Archive for July, 2009

What do your photos say about you?

Thursday, July 16th, 2009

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JULY 16, 2009

I met today with Rich Brooks, president of flyte new media (www.flyte.biz) in Portland. He is a web design and business marketing specialist, with a voluminous knowledge of social networking sites and how to use them to advance a company’s marketing goals. He gave me some insight about how to use my blog more effectively. Up till now, I have been using it as a creative outlet, a way to share my personal vision through photography. Rich showed me that I could also be sharing my expertise in how companies can use photos effectively in their advertising or marketing campaigns. I now plan to incorporate advice in this area into my blog in addition to my personal photos and my ongoing Scarborough 350 project.

 

Today’s question is whether the photos on your website reinforce your corporate identity. Whether you’re using stock photography or having a professional come on site to produce custom photos, make sure that the visuals match your message. If you make hand-crafted, one of a kind items, you’ll want to have pictures that show your attention to detail. Photos that are poorly lit, that have bad shadows, that aren’t as finely crafted as the products you make will tell prospective customers that you are sloppy, not detail-oriented. If your company’s key to success is superior customer service, but the photos on your site are generic, stock shots of sunsets or landscapes, or, worse, pictures of your offices or equipment with no people in them, you’ll be missing the warmth that can be seen in the human interaction of your staff with your clients — the thing that will make prospective clients interested in doing business with you. If you serve a young, hip clientele, are your photos bold, bright, edgy and shot from interesting angles, or do you have a bunch of boring, line-‘em-up pictures that don’t tantalize the eye? Matching your photographic images to your corporate image will bring consistency and clarity to your message and help establish your brand.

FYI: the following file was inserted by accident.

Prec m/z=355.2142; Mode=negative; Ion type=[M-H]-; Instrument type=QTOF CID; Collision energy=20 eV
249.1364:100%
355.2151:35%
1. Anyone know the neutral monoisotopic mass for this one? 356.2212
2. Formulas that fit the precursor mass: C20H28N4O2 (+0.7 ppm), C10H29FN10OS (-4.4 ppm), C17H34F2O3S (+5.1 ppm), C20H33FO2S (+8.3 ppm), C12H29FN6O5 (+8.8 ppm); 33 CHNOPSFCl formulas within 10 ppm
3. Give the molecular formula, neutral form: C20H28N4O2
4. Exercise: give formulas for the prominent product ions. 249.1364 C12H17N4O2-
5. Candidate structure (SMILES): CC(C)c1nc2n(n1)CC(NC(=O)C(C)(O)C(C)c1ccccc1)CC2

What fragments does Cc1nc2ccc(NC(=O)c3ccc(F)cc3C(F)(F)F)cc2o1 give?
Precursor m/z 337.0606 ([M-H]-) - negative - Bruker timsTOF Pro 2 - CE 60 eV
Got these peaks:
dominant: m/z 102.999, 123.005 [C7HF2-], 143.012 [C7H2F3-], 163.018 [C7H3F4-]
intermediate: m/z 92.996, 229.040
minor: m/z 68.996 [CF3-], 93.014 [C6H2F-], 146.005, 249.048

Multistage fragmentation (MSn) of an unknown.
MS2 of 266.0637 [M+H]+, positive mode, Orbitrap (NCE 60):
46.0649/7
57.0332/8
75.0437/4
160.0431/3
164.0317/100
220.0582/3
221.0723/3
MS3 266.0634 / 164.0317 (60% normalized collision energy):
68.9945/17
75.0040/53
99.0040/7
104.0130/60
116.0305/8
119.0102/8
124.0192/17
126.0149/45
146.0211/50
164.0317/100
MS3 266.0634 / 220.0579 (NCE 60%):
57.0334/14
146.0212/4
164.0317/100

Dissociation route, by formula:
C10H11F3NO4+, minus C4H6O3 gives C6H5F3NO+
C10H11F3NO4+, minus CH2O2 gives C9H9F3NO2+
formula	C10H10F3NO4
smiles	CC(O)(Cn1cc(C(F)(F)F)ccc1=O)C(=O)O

Wet blanket.

Thursday, July 2nd, 2009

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JULY 2, 2009
Summers in Maine are short, but this year’s seems exceptionally so. I called the National Weather Service in Gray this afternoon to get the grim figures. According to the agent I spoke with, in June we only had three cloud-free days, and the temperature never broke the 80 degree mark. And then there was the rain — lots of rain — 8.5 inches of rain, nearly two and a half times what is normal for the month. Sad to say, but July is following in June’s footsteps.

I couldn’t take one more day of sitting inside, staring at my computer screen all day, so camera in hand, I set out for Old Orchard Beach to see what was happening in that seaside resort town. I usually avoid going there in the summer because it gets so packed with people, and it’s impossible to find parking. As I drove along East Grand Ave., motel after motel sported Vacancy signs. Parking spots were abundant as only a handful of tourists braved the rain and walked through downtown. Normally on a July 4th weekend the beach would be wall-to-wall with sunbathers, but it looked more like a winter scene.

I snapped a shot of one of the vendors at Bill’s Pizza, situated a stone’s throw from the beach and the amusement park, as she stared out across the street, nary a customer in sight. Upon inquiry, I learned that on a typical summer day the shop sells 400 pizzas — today it was 20. With all the challenges we’ve been facing in this tough economy, does Mother Nature really have to pile on the misery? So many of the businesses in OOB are seasonal, depending on a few months to earn the bulk of their income. There are no government bailouts for this sector of the economy, though.